Although it will never replace a cordless drill in terms of speed of driving/removing screws, my trusty Snap-On ratcheting screwdriver requires no batteries and is far less cumbersome in both weight and size. And for a 1- or 2-screw job is actually faster.
This unit has a smooth-action, incredibly durable RATCHET action that will send the shaft merrily cranking in whichever direction you desire with a flick of the easily rotated ring. It can also be set in the fixed, non-ratcheting position. I have tried another ratchet screwdriver and found the action laughably rough with plenty of slop. The stainless shaft on the Snap-On is magnetized and bored out in the end to accept the standard hex-shaped bit tips. A durable plastic cap screws into the butt of the hollowed-out handle and has a gasket to keep the interchangeable bit tips that rest inside moisture- (and therefore rust-) free.
[Please see the more recently-reviewed (and significantly cheaper) Klenk Ratcheting Screwdriver. -- SL]
I bought this tool about four years ago in preparation for a backpacking trip around Australia and it has been on my belt ever since. I have used it in every camping situation imaginable. Between the locking straight-edge and serrated blades, I have been able to cut everything from thin sheet metal to steak to wrist thick hemp rope. This tool was a first for me in that the saw blade actually cut wood with ease. Unlike many other models, the blades are on the outside of the tool so you don’t have to unfold the whole thing to get to them. This makes it less awkward to use and even allows one-handed use in a pinch. Another nice feature is that the edges of the plier handles are rounded, so they don’t dig into your hand when you need to apply a little force. The scissors, can opener and screwdrivers have never let me down. I have found the Wave to be just as useful indoors. I take apart computers on a daily basis, and it is usually all the screwdriver I need, although it is generally too clunky for tight spots. After four years of heavy use it’s still going strong.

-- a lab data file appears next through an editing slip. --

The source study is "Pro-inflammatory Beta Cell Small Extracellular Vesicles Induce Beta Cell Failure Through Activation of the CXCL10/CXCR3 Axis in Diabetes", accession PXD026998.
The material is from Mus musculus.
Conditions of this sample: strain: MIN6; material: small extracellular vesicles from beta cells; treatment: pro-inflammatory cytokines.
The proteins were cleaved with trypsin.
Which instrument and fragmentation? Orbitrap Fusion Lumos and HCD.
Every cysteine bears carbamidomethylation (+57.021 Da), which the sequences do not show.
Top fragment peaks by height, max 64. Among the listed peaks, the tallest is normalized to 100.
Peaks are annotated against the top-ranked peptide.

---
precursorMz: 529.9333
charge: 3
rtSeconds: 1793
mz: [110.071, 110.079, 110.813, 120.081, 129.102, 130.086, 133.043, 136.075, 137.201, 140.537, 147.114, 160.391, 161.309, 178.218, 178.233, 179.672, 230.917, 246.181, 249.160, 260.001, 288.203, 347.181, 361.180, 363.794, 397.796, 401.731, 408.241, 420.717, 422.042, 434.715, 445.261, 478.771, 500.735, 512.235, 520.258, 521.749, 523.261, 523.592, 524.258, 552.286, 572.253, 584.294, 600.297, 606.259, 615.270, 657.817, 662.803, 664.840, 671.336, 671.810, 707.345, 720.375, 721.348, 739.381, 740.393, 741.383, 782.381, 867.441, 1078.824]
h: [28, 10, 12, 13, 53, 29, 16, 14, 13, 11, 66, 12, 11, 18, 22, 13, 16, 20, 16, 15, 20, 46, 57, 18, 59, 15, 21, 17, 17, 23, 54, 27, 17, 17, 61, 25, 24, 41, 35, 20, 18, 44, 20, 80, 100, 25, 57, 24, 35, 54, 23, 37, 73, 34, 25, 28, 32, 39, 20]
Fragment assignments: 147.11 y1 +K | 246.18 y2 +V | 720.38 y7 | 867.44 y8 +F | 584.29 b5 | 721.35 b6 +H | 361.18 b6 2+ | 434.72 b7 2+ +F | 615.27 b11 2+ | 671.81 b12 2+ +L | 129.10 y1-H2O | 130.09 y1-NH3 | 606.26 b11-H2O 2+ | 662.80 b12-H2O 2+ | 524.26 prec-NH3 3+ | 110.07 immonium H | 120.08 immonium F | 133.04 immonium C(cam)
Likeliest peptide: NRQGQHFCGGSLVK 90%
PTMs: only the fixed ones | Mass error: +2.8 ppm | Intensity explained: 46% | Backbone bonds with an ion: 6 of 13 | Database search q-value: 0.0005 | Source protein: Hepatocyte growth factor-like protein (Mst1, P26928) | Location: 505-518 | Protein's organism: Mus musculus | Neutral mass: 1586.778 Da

The original “cool tool” was a multi-tool for the avid bicyclist. I’ve found the Crank Brothers to produce a superior version. I’ve used their Multi-17 for many quick repairs. Most often I grab the hex wrench to tighten a loose headset or seat. What distinguishes the Crank version from all other bike tools is its size, compact design and (very importantly) the included chain tool to remove a bent chain link. Few other multitools have a built in chain tool, and unlike so many other repairs, there is no way to ‘make due’ with another tool when you need to remove a bent chain link. Only a chain tool will do it. I spend many hours many miles from road (and water) mountain biking in the desert. I wouldn’t be without this gem of functionality.
[See the more recently-reviewed Multi-19. -- SL]
Probably the most used tool in my office is a set of tiny screwdrivers sometimes sold as precision screwdrivers. Hardly a week goes by when they aren’t needed to disassemble or repair a gizmo or tool.
[Please see the more recently-reviewed Husky 8-in-1.]
Several nerdy friends of mine who feel naked without their pocket knife have independently discovered that this handy mini-knife disguised as a key will both work in a pinch and — shhhhhh! –pass through airport security checks unnoticed. Here is a way to travel with a knife at the ready. Just hand them your keys when you go through the machine!
I’ve had one, and when I bring my keys I have no trouble getting through security on international and domestic flights. I was surprised to find the other little gizmos incorporated into this miniature thing — particularly the Philips screwdriver — are just as useful.